Do we still need to inherit from "object" to create new-style classes?

Discussion in 'Python' started by John Salerno, Jun 21, 2011.

  1. John Salerno

    John Salerno Guest

    I can't quite seem to find the answer to this anywhere. The book I'm
    reading right now was written for Python 3.1 and doesn't use (object),
    so I'm thinking that was just a way to force new-style classes in 2.x
    and is no longer necessary in 3.x. Is that right?

    (The documentation doesn't mention object anymore, but elsewhere on
    the Python website it says the documentation hasn't been updated for
    new-style classes yet, hence my confusion.)

    Thanks.
    John Salerno, Jun 21, 2011
    #1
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  2. Re: Do we still need to inherit from "object" to create new-styleclasses?

    On Mon, Jun 20, 2011 at 6:26 PM, John Salerno <> wrote:
    > I can't quite seem to find the answer to this anywhere. The book I'm
    > reading right now was written for Python 3.1 and doesn't use (object),
    > so I'm thinking that was just a way to force new-style classes in 2.x
    > and is no longer necessary in 3.x. Is that right?
    >
    > (The documentation doesn't mention object anymore, but elsewhere on
    > the Python website it says the documentation hasn't been updated for
    > new-style classes yet, hence my confusion.)
    >
    > Thanks.


    3.x got rid of old-style classes altogether, so you are correct-
    there's no need to explicitly subclass object.
    Benjamin Kaplan, Jun 21, 2011
    #2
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  3. John Salerno

    John Salerno Guest

    On Jun 20, 8:33 pm, Benjamin Kaplan <> wrote:
    > On Mon, Jun 20, 2011 at 6:26 PM, John Salerno <> wrote:
    > > I can't quite seem to find the answer to this anywhere. The book I'm
    > > reading right now was written for Python 3.1 and doesn't use (object),
    > > so I'm thinking that was just a way to force new-style classes in 2.x
    > > and is no longer necessary in 3.x. Is that right?

    >
    > > (The documentation doesn't mention object anymore, but elsewhere on
    > > the Python website it says the documentation hasn't been updated for
    > > new-style classes yet, hence my confusion.)

    >
    > > Thanks.

    >
    > 3.x got rid of old-style classes altogether, so you are correct-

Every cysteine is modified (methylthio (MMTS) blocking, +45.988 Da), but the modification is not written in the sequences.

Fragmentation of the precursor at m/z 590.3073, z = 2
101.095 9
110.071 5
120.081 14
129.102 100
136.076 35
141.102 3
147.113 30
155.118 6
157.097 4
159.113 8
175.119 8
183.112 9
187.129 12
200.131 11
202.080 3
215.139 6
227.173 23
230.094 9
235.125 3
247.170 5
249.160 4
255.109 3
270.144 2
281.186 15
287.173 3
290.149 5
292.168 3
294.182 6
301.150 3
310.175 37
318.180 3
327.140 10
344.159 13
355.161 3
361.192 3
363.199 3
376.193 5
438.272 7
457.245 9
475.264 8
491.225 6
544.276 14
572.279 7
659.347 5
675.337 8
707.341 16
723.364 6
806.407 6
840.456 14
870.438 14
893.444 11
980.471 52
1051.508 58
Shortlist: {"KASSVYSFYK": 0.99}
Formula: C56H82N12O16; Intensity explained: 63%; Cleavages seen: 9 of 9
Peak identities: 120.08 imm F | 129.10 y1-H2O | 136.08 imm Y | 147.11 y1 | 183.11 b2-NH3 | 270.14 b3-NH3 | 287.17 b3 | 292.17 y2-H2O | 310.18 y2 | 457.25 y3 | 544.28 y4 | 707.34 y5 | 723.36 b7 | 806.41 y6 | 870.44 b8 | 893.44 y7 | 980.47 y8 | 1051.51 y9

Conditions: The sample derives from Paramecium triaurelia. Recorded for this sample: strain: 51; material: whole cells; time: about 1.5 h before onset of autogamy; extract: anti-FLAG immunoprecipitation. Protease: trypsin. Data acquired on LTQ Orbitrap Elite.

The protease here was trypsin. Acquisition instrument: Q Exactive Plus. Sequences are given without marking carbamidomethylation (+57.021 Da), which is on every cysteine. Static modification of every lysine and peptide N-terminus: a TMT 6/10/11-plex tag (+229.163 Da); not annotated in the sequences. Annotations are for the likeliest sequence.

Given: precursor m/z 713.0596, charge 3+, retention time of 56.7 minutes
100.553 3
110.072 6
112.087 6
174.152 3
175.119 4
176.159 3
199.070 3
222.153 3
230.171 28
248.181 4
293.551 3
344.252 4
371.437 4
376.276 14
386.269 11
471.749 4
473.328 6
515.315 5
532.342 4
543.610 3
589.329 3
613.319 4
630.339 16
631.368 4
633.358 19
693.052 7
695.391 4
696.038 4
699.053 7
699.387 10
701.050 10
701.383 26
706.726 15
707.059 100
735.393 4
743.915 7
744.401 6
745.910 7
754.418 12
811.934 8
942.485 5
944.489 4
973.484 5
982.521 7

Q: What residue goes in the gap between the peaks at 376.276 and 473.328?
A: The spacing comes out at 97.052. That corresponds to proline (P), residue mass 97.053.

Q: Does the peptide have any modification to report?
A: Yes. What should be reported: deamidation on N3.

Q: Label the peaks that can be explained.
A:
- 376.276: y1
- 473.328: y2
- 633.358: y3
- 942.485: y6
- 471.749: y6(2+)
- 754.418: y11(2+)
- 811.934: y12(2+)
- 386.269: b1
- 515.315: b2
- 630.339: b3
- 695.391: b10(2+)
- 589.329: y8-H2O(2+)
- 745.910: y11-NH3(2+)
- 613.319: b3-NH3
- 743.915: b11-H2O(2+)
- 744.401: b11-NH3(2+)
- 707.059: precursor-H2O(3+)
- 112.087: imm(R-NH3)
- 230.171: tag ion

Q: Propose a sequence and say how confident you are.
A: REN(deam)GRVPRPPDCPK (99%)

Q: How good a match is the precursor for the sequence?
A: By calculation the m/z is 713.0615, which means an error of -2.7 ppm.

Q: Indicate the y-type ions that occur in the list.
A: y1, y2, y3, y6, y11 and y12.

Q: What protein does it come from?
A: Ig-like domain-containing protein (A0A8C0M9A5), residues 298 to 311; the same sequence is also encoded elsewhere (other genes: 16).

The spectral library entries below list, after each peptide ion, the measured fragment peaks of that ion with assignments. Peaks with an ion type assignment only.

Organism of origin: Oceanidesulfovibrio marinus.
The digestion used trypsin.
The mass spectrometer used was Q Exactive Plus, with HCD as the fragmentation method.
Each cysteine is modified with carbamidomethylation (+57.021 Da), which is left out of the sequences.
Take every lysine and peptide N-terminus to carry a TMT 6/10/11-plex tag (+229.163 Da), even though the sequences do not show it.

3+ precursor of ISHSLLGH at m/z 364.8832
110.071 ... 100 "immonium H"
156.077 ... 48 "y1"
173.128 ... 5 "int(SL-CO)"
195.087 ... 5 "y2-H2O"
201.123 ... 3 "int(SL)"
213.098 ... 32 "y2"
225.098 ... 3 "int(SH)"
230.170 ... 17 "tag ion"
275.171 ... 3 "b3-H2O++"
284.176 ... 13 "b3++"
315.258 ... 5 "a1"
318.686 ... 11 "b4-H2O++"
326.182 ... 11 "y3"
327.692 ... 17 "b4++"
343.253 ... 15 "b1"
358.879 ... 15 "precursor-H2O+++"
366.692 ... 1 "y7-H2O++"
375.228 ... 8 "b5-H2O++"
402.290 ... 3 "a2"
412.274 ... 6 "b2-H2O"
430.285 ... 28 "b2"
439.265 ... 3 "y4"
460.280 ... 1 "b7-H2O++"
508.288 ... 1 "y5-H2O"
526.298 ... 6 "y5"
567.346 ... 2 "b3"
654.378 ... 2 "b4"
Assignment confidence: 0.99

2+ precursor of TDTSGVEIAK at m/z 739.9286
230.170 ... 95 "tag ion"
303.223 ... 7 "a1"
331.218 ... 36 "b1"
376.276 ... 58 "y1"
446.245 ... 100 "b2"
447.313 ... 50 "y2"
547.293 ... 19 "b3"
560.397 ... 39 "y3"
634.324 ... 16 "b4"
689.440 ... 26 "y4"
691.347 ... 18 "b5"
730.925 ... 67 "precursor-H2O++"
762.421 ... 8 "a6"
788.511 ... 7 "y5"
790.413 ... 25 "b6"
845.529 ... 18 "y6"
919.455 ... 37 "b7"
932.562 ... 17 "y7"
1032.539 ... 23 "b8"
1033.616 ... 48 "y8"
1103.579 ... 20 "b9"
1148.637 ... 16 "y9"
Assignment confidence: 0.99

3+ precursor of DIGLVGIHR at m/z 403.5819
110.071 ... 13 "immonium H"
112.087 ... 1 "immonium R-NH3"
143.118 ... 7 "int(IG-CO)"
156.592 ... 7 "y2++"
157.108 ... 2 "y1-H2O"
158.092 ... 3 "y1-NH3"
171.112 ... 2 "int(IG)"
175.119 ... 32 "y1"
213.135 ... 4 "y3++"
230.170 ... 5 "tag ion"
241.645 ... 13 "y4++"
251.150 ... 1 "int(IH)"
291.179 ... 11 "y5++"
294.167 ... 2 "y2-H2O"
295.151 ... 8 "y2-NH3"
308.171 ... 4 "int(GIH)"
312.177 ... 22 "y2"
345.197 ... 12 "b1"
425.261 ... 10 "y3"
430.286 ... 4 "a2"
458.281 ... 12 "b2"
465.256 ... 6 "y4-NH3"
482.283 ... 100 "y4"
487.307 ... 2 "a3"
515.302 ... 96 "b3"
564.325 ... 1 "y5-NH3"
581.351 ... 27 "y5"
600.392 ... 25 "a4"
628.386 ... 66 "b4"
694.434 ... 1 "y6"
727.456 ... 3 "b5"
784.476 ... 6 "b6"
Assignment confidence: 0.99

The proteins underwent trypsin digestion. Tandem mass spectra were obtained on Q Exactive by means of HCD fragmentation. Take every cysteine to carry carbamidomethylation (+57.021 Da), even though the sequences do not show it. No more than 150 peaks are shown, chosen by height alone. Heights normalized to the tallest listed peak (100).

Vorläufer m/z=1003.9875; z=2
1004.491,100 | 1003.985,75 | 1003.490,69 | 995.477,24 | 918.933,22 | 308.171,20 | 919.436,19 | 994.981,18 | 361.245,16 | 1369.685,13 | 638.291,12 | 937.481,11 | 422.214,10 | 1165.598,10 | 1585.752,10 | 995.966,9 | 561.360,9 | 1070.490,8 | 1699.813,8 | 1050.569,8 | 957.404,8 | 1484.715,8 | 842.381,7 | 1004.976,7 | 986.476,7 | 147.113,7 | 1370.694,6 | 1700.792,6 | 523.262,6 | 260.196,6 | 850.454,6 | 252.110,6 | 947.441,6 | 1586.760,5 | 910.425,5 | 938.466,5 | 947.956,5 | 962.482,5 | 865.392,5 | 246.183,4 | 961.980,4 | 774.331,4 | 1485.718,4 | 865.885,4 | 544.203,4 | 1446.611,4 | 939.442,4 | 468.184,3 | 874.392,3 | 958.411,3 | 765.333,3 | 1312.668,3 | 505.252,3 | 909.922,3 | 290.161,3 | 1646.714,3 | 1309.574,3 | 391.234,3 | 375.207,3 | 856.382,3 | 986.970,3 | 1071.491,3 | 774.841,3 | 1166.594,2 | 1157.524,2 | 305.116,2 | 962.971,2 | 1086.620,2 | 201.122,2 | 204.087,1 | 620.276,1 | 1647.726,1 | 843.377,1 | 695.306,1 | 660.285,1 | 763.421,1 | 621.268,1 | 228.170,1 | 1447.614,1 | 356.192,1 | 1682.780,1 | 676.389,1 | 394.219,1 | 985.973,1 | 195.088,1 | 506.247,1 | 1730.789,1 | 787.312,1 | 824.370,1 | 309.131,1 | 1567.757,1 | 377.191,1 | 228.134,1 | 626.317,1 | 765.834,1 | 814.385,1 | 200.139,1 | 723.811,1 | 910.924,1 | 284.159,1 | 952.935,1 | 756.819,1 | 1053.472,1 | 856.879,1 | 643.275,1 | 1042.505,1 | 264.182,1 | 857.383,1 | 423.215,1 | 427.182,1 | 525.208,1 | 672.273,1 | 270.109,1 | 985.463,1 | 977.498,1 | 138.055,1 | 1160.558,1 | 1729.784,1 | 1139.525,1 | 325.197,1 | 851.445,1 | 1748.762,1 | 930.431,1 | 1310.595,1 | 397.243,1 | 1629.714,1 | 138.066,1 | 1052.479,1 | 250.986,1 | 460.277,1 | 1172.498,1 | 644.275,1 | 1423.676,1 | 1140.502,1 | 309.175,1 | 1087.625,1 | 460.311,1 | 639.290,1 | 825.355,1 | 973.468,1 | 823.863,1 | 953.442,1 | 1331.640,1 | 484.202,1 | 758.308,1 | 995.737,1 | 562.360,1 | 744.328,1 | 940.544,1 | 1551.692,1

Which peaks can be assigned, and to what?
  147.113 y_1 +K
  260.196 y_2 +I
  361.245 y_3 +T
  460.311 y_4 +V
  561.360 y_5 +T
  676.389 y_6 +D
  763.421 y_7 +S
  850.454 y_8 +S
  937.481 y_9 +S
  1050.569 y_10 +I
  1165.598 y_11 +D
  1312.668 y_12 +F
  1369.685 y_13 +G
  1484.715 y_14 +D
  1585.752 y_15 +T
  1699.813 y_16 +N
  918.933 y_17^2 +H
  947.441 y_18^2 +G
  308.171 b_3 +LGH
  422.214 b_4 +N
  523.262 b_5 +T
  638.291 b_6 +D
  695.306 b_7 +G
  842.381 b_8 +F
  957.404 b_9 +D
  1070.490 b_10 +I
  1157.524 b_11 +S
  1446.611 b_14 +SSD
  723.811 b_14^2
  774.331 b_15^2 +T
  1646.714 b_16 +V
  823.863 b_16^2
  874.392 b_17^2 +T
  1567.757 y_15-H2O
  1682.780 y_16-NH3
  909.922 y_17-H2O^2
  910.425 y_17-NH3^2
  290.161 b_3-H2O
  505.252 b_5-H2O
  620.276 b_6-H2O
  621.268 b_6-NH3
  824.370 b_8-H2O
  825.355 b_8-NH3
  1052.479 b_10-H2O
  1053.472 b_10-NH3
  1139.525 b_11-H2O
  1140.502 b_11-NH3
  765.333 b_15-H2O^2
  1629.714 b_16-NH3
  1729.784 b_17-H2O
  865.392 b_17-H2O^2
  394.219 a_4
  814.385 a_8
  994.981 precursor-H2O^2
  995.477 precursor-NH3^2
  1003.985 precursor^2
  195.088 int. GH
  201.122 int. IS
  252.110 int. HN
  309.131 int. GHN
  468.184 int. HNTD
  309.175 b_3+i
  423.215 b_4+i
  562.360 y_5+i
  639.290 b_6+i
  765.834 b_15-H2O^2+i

> there's no need to explicitly subclass object.


    Thanks! And apologies for having to start a thread to ask just that! :)
    John Salerno, Jun 21, 2011
    #3
  4. John Salerno

    Terry Reedy Guest

    Re: Do we still need to inherit from "object" to create new-styleclasses?

    On 6/20/2011 9:26 PM, John Salerno wrote:
    > I can't quite seem to find the answer to this anywhere. The book I'm
    > reading right now was written for Python 3.1 and doesn't use (object),
    > so I'm thinking that was just a way to force new-style classes in 2.x
    > and is no longer necessary in 3.x. Is that right?
    >
    > (The documentation doesn't mention object anymore,


    Lib ref 2. builtin functions:
    "object()
    Return a new featureless object. object is a base for all classes. It
    has the methods that are common to all instances of Python classes. This
    function does not accept any arguments.

    Note
    object does not have a __dict__, so you can’t assign arbitrary
    attributes to an instance of the object class.
    "

    > but elsewhere on
    > the Python website it says the documentation hasn't been updated for
    > new-style classes yet, hence my confusion.)


    What page? *It* may need updating ;-).

    The core 3.x docs have been updated by removing all reference to
    old-style classes and the modifier 'new-style'. The concept 'new-style'
    only exists in opposition to 'old-style'. 3.x just has classes, and all
    are subclasses of object.

    --
    Terry Jan Reedy
    Terry Reedy, Jun 21, 2011
    #4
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